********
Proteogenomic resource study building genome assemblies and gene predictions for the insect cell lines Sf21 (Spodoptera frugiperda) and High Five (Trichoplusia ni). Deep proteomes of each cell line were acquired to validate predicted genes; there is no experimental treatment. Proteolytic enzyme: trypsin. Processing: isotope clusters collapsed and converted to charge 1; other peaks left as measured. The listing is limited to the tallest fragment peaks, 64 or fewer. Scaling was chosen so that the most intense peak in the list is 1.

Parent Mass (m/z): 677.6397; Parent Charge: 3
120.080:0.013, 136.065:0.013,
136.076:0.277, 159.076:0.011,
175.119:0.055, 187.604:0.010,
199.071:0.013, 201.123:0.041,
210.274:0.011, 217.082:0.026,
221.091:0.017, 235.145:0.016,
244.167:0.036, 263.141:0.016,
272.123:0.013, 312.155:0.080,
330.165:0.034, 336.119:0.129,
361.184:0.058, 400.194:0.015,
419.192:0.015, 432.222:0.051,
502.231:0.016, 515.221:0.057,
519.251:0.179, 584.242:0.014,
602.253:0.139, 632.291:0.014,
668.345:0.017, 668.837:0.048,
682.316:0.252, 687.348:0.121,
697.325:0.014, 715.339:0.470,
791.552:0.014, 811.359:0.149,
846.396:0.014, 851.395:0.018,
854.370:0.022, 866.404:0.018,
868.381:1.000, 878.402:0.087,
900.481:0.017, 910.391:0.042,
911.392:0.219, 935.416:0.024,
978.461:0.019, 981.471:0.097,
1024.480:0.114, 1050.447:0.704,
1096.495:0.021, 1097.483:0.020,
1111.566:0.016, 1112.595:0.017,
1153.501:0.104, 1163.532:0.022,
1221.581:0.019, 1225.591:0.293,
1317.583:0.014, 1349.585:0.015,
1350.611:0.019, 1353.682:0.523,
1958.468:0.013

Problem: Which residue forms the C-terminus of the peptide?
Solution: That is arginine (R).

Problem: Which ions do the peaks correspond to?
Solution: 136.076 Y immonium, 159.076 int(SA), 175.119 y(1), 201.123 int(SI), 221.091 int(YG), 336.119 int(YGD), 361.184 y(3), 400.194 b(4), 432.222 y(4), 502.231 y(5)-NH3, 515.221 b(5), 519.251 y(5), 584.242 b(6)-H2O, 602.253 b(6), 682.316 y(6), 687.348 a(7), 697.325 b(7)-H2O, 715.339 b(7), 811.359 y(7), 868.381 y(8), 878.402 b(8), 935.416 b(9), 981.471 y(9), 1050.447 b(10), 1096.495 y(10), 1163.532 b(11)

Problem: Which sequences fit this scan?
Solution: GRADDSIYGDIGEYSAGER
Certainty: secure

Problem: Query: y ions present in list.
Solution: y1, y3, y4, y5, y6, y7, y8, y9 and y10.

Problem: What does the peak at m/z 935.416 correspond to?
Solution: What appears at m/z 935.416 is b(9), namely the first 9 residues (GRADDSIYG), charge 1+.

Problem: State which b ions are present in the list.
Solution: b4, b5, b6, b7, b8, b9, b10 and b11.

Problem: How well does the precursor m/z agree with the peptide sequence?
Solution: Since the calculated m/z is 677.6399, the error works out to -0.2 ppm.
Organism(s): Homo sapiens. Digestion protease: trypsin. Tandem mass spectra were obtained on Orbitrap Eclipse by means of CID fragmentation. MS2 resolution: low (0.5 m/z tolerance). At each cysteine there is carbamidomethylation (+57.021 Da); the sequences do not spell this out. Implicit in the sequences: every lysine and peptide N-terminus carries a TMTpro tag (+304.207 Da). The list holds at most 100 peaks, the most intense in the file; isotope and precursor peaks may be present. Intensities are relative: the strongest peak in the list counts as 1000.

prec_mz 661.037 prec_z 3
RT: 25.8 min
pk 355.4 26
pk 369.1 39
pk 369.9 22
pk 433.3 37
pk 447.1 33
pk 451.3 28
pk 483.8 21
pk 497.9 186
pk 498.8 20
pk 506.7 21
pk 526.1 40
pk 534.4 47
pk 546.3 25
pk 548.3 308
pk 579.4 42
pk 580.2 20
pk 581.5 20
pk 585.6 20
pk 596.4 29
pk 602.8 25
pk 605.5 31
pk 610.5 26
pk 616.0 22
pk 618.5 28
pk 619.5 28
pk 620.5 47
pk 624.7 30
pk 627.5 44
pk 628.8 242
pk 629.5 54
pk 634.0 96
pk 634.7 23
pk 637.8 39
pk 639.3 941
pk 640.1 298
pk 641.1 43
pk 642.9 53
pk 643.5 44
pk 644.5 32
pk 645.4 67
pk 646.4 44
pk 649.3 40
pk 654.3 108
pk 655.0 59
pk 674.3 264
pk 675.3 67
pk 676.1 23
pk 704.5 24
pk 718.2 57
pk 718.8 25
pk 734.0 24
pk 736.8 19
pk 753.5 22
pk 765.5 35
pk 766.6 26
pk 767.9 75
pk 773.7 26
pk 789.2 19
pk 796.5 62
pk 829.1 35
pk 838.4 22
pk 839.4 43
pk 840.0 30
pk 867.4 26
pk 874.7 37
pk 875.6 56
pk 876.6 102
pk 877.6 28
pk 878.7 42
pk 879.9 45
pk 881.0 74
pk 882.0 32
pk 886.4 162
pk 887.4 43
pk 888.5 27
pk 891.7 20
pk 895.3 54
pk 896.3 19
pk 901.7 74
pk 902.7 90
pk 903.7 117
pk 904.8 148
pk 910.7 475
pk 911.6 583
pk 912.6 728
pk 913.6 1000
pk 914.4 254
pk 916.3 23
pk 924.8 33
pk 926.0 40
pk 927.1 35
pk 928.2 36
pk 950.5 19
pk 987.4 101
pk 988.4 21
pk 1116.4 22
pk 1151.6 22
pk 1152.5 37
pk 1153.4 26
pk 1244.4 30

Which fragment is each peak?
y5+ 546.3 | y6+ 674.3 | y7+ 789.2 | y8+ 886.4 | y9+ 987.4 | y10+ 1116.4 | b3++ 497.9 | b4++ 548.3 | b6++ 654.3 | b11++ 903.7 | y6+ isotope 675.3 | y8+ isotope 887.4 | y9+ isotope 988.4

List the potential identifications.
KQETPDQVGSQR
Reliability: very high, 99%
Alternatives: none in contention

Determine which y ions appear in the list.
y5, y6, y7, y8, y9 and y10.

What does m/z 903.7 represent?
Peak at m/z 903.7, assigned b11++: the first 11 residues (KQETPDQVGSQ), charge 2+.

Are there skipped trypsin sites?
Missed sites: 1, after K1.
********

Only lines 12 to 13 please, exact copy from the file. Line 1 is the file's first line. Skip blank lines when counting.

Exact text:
361.184:0.058, 400.194:0.015,
419.192:0.015, 432.222:0.051,